Guaranteed Income: Chronicle of a Political Death Foretold

27 Pages Posted: 5 Feb 2020 Last revised: 2 Mar 2020

See all articles by F. E. Guerra-Pujol

F. E. Guerra-Pujol

Pontifical Catholic University of Puerto Rico; University of Central Florida

Date Written: January 13, 2020


This Article retells the story of “The Family Assistance Act of 1970." Had this historic bill been enacted into law, it would have provided every poor family with children a guaranteed minimum income. Although this measure had the support of the president and passed the House in April 1970 by a wide margin, and although there were sufficient votes to clear the Senate, it never made it to the floor of that august body. Why did the guaranteed income bill die in committee? Although the history, politics, and economics of this bill have received significant scholarly attention, this Article, which is structured as a three-act political play, will point out the inherent tensions and contradictions in the bill and thus explain why it was doomed to fail. The Article concludes with recommendations for contemporary proponents of Universal Basic Income schemes.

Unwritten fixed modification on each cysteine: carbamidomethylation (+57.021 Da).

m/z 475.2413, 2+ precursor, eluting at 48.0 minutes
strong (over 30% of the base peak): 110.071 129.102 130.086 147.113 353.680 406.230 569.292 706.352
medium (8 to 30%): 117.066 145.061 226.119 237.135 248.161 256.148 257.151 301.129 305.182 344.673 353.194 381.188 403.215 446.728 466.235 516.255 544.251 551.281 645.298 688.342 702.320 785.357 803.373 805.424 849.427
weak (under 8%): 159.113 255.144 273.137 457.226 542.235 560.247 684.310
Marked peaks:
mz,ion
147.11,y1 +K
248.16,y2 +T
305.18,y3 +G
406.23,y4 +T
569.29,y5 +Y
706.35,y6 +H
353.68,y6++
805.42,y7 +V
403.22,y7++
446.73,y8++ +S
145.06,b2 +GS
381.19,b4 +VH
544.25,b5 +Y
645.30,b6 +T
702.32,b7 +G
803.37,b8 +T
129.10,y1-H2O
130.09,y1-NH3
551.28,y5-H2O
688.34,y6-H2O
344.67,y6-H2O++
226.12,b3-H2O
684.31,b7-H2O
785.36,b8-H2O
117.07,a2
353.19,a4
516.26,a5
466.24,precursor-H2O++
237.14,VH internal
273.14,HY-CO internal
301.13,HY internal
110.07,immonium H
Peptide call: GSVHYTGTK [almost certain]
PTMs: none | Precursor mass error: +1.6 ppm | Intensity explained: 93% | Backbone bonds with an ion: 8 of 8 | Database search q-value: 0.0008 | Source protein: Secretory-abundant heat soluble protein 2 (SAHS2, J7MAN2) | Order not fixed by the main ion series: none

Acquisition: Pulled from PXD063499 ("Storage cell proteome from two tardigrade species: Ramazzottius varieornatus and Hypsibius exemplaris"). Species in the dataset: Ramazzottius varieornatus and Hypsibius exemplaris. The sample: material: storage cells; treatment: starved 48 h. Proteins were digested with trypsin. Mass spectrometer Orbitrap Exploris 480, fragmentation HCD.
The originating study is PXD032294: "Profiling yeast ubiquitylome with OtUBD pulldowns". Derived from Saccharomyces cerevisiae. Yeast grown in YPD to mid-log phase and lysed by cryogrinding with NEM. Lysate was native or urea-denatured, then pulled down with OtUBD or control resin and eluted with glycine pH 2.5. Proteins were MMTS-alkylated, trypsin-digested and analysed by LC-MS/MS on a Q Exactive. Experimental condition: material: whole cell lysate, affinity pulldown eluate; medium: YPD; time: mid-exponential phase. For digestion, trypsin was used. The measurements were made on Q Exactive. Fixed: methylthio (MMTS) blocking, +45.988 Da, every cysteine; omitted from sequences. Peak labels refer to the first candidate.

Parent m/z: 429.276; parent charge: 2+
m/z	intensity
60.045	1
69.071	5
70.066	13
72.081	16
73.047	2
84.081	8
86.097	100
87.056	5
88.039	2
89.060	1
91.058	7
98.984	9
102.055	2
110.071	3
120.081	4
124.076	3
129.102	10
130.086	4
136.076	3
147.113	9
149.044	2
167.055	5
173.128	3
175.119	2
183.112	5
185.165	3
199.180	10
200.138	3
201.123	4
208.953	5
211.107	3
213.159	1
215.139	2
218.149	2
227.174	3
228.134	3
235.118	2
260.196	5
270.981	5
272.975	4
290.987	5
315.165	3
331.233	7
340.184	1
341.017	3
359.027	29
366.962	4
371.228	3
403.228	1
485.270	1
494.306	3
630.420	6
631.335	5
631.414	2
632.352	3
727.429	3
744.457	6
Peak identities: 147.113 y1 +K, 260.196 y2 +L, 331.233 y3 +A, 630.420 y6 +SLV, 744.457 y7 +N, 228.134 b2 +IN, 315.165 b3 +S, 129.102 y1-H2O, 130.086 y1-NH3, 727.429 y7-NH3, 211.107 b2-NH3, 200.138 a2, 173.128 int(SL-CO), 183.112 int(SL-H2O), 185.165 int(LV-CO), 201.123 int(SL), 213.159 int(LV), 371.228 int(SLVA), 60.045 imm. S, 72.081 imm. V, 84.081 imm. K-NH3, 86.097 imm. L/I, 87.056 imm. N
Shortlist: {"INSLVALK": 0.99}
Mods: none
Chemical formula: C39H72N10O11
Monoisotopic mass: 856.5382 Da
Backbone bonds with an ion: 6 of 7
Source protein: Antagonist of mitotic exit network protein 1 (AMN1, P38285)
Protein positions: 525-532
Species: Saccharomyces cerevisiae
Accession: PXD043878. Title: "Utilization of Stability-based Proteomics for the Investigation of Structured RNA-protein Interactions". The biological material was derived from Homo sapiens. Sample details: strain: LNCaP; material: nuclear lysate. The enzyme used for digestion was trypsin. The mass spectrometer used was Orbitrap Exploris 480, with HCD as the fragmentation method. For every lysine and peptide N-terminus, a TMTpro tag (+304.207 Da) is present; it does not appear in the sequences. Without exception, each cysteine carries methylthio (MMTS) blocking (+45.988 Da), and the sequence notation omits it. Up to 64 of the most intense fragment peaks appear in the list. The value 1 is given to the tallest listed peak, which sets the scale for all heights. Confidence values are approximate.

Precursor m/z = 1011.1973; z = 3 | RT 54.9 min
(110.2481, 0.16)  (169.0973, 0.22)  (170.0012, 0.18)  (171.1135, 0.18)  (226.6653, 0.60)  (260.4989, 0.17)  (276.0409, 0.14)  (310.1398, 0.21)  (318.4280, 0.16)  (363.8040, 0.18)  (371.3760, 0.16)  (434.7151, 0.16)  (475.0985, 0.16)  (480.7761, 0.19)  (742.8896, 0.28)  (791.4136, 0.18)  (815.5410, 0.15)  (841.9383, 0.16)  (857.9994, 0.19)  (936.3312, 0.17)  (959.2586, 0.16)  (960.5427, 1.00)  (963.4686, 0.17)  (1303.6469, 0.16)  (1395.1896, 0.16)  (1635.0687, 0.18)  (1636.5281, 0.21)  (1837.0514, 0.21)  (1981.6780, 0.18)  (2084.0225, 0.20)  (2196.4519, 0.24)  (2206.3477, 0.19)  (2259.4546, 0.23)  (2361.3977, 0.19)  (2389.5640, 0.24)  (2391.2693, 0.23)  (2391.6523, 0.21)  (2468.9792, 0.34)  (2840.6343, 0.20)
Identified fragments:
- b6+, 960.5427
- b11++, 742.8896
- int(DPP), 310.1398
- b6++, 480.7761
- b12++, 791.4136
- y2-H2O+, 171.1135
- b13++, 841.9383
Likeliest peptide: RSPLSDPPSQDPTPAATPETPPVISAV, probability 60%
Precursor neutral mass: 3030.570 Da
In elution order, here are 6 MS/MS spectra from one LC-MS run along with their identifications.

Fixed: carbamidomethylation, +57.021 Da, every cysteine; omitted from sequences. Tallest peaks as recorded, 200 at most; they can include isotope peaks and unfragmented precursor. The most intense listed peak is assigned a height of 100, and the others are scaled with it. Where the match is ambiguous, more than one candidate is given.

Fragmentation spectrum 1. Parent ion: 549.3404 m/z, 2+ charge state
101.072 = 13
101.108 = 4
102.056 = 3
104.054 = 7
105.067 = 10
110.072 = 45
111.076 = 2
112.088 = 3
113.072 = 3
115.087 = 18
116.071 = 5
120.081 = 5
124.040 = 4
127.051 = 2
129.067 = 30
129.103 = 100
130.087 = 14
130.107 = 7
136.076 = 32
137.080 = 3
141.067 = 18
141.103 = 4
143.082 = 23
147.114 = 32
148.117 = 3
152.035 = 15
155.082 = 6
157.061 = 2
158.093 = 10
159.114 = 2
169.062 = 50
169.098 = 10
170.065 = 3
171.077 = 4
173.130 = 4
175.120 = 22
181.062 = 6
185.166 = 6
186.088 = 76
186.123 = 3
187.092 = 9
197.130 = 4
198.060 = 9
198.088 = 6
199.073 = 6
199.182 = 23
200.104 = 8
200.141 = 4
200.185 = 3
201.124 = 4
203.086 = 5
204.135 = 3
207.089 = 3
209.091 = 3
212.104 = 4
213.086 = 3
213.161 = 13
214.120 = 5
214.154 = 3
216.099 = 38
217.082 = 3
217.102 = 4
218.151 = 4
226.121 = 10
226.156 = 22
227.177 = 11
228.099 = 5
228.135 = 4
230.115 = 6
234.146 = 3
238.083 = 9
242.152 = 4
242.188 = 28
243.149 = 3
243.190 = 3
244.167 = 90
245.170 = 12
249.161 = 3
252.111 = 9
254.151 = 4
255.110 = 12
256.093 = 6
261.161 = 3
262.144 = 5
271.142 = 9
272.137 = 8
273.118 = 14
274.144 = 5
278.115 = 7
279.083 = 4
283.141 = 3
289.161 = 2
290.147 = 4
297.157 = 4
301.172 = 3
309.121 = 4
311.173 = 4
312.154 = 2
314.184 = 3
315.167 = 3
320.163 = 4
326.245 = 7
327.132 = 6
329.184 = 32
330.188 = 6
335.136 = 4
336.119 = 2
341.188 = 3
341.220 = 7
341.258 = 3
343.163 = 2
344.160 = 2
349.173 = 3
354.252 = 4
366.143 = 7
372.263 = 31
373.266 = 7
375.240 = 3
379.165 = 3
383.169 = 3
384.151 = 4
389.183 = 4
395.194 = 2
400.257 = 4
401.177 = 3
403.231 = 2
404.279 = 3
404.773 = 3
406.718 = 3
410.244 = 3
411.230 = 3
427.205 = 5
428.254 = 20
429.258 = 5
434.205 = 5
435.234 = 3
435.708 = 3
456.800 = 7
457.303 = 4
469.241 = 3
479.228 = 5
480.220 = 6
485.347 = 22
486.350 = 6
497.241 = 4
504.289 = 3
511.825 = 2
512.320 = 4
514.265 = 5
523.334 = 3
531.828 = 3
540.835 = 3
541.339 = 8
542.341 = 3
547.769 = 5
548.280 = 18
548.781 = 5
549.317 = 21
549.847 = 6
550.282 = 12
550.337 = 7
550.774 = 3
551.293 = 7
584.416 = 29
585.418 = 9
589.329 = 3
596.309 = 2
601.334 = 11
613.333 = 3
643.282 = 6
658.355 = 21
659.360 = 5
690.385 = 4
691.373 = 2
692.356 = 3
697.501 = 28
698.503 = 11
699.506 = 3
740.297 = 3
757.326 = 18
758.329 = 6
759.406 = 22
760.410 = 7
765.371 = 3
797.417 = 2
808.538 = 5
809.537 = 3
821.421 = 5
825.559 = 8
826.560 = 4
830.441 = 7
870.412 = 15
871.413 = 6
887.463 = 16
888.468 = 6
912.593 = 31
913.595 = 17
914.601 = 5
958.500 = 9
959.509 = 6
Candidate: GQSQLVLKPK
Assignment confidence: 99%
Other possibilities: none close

Keywords: Guaranteed income, negative income tax, universal basic income, Milton Friedman, Rose Friedman, Congress

JEL Classification: B31, D72, H24, K34, K39

Suggested Citation

Guerra-Pujol, F. E., Guaranteed Income: Chronicle of a Political Death Foretold (January 13, 2020). Chapman Law Review, Forthcoming, Available at SSRN:

F. E. Guerra-Pujol (Contact Author)

Pontifical Catholic University of Puerto Rico ( email )

University of Central Florida ( email )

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